Your Guide to High-Yielding ETFs: Top 3 Picks in the 51-74% Range

Stocks to buy

If you’re after a list of high-yield ETFs, you’ve come to the right place. Buying units in these units may provide diversification benefits and lead to high total returns over the long run. These high-yield ETFs have some of the best year-to-date performance this year. It’s expected that these funds will continue to perform strongly.

Picking individual growth stocks can be risky due to the future being inherently uncertain. These companies may also be riskier due to their more speculative natures and aggressive trajectories. Investing in high-yield ETFs instead can be seen as a helpful alternative.

Here are the best high-yield ETFs to buy.

VanEck Semiconductor ETF (SMH)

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The VanEck Semiconductor ETF (NASDAQ:SMH) has an international focus, including companies like Taiwan Semiconductor Manufacturing (NYSE:TSM) and ASML (NASDAQ:ASML), along with popular domestic companies like Nvidia (NASDAQ:NVDA) and Broadcom (NASDAQ:AVGO).

The SMH ETF has returned 37% year-to-date and has an expense ratio of 0.35%.

Concentrated in key players like Nvidia (20%) and Taiwan Semiconductor (10%), SMH benefits from robust semiconductor demand driven by trends like work-from-home, virtual entertainment, and electric vehicles. Technical analysis shows substantial institutional investment and supportive momentum indicators over the long run.

ARK Next Generation Internet ETF (ARKW)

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The ARK Next Generation Internet ETF (NYSEARCA:ARKW) is focused on software-related technology opportunities. ARKW looks at the future of the digital economy in an internet age, with holdings that include companies like Coinbase (NASDAQ:COIN) and Roku (NASDAQ:ROKU).

The ETF has returned 34% to investors year-to-date. It has an expense ratio of 0.88%.

ARKW ETF is a strong buy, focusing on next-gen internet technologies such as cloud computing and AI. Its portfolio includes significant allocations in Coinbase, Grayscale Bitcoin Trust (OTCMKTS:GBTC), and Tesla (NASDAQ:TSLA), constituting 63% of assets in the top 10 holdings. The fund primarily invests in Information Technology (36%) and Financials (21%), ensuring diversified exposure to growth-oriented sectors, promising long-term capital appreciation despite short-term volatility.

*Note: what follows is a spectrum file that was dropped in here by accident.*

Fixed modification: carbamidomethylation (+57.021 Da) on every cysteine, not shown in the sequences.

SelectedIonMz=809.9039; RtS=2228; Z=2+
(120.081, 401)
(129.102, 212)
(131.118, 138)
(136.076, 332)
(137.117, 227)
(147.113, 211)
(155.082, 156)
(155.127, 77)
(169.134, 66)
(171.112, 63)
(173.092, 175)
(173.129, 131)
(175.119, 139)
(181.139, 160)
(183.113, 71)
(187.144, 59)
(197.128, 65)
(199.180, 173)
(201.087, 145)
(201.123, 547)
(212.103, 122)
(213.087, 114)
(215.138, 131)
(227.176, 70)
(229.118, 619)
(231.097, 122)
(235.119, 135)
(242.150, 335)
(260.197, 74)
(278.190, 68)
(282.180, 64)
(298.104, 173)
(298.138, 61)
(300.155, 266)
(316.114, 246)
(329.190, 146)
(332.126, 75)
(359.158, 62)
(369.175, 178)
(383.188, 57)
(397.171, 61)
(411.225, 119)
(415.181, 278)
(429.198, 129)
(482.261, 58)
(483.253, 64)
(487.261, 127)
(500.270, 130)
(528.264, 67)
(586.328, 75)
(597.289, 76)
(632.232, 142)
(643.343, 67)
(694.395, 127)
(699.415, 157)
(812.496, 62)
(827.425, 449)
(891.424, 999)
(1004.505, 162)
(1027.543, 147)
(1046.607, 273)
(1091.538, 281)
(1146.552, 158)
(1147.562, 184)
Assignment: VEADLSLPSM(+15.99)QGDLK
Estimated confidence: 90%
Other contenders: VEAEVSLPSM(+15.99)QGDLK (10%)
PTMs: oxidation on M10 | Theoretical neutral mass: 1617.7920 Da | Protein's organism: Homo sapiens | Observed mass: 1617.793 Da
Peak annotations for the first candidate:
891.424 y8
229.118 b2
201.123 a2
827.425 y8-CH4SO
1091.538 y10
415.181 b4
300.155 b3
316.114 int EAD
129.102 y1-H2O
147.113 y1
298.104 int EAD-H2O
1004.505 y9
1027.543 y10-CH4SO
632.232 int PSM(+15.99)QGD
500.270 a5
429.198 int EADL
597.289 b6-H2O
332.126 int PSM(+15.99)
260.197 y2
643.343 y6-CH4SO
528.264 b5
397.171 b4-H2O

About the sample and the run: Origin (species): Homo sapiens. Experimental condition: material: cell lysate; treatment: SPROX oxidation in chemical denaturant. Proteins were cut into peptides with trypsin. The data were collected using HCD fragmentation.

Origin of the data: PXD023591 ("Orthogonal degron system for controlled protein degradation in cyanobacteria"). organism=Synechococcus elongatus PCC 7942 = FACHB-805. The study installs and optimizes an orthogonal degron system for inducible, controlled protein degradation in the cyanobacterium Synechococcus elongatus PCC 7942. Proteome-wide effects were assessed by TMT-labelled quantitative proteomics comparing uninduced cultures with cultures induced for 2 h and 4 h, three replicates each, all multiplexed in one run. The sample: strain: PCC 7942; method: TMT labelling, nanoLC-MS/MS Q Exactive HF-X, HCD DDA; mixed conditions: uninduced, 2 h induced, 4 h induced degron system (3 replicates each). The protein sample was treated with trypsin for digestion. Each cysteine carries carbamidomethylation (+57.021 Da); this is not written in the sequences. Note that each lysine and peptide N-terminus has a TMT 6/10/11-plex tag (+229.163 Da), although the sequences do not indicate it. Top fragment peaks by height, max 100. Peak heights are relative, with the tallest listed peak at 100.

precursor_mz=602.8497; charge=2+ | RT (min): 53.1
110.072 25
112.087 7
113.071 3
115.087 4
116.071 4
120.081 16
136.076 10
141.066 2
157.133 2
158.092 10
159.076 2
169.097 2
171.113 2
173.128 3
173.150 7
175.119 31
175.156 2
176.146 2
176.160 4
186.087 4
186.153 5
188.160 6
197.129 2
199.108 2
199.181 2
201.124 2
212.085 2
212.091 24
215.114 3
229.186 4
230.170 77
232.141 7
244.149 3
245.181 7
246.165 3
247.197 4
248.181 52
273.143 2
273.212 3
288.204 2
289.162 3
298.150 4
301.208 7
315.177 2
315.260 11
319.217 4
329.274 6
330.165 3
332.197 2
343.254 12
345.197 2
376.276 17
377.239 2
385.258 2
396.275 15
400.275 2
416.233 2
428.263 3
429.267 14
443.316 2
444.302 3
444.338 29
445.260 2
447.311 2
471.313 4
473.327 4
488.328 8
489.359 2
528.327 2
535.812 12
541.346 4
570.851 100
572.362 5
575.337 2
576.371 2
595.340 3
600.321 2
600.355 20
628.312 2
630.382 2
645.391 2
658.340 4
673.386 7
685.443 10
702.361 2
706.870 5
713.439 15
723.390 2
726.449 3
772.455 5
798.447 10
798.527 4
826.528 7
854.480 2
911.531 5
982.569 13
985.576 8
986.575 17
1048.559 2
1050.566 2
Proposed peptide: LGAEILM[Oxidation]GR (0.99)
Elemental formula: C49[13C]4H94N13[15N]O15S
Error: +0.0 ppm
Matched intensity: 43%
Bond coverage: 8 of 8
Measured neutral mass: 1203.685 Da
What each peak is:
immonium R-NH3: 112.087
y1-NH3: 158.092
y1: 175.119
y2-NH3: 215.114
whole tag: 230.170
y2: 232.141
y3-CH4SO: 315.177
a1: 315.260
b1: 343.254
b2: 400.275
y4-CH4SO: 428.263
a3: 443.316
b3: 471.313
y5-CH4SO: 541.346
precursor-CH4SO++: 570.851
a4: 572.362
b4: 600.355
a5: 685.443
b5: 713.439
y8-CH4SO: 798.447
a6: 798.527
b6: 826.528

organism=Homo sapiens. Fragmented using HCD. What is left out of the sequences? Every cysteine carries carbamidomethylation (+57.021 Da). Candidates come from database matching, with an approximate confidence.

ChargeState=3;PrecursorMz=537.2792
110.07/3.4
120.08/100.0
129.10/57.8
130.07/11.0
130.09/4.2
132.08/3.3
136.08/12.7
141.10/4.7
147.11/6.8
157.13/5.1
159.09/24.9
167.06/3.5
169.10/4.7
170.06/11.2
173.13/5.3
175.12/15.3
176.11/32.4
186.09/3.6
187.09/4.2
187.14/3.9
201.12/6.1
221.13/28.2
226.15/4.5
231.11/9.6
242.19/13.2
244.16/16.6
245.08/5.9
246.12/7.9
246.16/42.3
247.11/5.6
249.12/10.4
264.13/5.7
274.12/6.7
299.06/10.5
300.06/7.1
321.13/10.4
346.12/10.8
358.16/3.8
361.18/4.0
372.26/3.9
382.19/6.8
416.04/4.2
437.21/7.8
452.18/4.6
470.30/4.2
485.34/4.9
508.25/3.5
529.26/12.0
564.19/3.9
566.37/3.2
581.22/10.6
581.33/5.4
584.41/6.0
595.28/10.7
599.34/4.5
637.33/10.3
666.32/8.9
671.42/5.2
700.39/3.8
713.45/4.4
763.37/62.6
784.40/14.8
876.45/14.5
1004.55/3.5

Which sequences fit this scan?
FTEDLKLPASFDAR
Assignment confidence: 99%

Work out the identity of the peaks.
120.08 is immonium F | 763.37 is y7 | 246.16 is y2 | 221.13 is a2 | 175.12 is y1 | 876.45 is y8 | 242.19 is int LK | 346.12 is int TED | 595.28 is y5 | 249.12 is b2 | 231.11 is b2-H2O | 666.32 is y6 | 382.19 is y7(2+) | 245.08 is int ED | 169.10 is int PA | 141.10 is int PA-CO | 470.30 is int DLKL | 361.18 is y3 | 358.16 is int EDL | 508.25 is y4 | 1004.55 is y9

The fund’s exposure to high-growth investments increases the likelihood of ARKW rising in a strong economy. Many of the firm’s ETFs have recovered after underperforming in 2022. It’s easy to forget the types of returns Ark Invest has generated in the past. Investors have an opportunity to enter ARKW at a more enticing price point compared to a few years ago.

Vanguard Mega Cap Growth ETF (MGK)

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The Vanguard Mega Cap Growth ETF (NYSEARCA:MGK) invests in the ‘Magnificent 7’, stocks that have delivered the most gains to the S&P 500 this year. The Magnificent 7 includes marquee names like Apple (NASDAQ:AAPL), Tesla, Alphabet (NASDAQ:GOOG, NASDAQ:GOOGL), Meta Platforms (NASDAQ:META) and other FAANG stocks.

The YTD return of MGK is 30% based on market price and 28.37% based on NAV (Net Asset Value). The expense ratio of MGK is quite low at 0.07%.

MGK exposes investors to large growth companies in the U.S. market. The ETF focuses on sectors like Technology, Consumer Discretionary, and Health Care, among others. It has a diversified portfolio, holding stocks of companies with various market capitalizations, primarily focusing on large-cap growth stocks.

MGK is a buy due to its significant outperformance against the S&P 500, driven by holdings in leading technology companies. The ETF is particularly suited for long-term investors seeking exposure to companies excelling in AI and technology. MGK is an attractive ETF for investors who want more exposure to big tech companies.

On the date of publication, Matthew Farley did not have (either directly or indirectly) any positions in the securities mentioned in this article. The opinions expressed are those of the writer, subject to the InvestorPlace.com Publishing Guidelines

Matthew started writing coverage of the financial markets during the crypto boom of 2017 and was also a team member of several fintech startups. He then started writing about Australian and U.S. equities for various publications. His work has appeared in MarketBeat, FXStreet, Cryptoslate, Seeking Alpha, and the New Scientist magazine, among others.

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